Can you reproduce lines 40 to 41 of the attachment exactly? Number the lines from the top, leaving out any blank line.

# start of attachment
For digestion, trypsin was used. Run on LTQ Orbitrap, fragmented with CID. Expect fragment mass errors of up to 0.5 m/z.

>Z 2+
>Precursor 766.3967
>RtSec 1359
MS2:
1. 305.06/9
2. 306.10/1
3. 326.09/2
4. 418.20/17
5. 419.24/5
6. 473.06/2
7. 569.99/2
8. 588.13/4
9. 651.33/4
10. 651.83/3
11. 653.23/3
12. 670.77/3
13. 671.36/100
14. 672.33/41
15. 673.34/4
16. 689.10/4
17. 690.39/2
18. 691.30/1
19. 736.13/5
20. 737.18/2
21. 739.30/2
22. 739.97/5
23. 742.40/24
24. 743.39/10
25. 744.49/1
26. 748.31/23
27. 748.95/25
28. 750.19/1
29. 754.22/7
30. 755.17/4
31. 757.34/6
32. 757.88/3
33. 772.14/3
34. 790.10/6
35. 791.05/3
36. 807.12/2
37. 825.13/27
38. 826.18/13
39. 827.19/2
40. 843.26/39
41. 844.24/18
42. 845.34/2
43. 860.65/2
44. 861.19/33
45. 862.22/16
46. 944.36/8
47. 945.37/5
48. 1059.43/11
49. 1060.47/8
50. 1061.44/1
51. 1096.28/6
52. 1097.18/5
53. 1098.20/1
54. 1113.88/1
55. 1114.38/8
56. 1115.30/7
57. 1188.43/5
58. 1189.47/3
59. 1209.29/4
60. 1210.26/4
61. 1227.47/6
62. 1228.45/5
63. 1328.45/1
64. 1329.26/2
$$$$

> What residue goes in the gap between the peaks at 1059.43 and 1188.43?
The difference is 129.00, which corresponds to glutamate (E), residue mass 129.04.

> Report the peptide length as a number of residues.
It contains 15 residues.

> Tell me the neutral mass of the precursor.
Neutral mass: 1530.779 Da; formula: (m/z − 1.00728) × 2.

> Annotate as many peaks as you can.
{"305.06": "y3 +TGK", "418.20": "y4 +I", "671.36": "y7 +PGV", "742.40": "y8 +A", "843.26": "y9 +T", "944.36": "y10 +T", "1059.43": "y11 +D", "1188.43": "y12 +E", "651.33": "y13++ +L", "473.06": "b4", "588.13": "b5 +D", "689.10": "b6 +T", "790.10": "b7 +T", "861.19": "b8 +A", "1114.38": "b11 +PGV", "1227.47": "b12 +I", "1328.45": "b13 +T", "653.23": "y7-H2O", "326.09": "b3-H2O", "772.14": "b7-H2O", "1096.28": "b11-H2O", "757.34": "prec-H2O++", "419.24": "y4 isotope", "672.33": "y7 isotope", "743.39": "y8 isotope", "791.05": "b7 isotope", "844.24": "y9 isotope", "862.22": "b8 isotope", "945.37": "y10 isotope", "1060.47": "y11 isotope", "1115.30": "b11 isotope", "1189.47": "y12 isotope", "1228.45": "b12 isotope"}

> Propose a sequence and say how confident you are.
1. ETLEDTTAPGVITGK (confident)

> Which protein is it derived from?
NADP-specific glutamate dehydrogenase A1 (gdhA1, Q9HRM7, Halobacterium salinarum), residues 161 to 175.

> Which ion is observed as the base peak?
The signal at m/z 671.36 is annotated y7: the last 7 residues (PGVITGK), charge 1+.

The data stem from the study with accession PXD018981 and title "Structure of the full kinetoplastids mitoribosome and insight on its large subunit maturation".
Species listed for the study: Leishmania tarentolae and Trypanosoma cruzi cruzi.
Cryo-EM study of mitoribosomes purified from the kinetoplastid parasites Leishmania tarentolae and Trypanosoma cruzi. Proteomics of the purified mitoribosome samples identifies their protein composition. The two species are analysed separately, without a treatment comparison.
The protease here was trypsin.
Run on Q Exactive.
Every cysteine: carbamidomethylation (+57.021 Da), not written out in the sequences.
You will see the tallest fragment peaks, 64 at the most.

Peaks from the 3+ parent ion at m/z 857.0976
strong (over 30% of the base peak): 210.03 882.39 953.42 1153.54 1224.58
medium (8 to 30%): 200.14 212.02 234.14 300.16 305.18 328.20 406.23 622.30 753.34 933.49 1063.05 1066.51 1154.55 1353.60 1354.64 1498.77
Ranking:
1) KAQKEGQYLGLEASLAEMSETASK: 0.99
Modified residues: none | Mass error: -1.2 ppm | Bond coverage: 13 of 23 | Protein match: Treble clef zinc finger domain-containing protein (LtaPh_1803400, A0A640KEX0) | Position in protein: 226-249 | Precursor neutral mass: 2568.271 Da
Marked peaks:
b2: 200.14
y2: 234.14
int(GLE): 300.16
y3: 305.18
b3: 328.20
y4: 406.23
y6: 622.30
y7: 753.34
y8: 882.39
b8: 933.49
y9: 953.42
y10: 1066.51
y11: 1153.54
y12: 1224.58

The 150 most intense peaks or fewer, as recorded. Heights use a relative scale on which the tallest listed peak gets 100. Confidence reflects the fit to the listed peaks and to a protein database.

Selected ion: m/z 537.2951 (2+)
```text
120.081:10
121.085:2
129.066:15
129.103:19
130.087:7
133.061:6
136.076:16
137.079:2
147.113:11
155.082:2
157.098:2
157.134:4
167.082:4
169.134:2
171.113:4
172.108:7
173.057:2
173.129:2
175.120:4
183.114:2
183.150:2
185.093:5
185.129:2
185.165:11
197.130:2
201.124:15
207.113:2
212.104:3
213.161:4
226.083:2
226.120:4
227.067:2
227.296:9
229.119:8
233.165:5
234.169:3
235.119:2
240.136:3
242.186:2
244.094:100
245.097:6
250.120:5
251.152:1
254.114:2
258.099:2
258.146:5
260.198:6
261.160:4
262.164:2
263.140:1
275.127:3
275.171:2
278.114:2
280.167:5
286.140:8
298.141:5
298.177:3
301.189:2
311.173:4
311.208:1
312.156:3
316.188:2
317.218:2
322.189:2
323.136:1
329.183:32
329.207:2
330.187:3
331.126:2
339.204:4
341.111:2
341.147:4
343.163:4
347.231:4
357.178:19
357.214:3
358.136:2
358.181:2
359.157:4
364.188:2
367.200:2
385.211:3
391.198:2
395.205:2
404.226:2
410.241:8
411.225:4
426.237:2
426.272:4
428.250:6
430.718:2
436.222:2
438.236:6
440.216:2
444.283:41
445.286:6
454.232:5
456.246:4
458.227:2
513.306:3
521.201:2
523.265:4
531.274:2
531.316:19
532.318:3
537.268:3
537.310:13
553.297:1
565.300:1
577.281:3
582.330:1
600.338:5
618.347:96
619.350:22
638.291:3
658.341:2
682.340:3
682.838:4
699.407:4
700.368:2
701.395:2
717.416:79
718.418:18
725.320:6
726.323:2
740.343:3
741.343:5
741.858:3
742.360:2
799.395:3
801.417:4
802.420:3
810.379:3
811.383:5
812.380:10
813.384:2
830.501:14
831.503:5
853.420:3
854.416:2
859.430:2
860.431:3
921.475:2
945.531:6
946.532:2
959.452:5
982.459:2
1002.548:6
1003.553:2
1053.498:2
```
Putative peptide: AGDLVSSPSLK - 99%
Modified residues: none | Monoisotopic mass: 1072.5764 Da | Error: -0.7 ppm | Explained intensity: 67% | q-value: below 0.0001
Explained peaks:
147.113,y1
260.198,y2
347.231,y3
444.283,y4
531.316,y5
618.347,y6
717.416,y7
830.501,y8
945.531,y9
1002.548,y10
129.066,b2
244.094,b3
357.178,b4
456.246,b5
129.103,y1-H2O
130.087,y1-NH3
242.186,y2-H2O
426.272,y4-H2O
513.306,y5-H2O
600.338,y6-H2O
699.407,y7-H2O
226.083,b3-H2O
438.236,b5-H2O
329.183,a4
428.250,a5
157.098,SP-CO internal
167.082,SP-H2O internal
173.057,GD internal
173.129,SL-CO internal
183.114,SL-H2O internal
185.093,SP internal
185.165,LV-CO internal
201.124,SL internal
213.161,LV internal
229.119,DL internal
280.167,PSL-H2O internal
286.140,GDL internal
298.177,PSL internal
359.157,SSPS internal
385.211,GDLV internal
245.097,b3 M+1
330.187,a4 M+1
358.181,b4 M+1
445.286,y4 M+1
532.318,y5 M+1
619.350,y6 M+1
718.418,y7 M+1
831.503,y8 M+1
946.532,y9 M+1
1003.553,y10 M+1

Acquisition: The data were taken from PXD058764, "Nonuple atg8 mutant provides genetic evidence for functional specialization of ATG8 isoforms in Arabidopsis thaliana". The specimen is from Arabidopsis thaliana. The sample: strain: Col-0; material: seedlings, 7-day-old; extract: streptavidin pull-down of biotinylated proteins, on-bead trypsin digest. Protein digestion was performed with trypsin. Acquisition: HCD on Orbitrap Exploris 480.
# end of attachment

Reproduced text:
35. 791.05/3
36. 807.12/2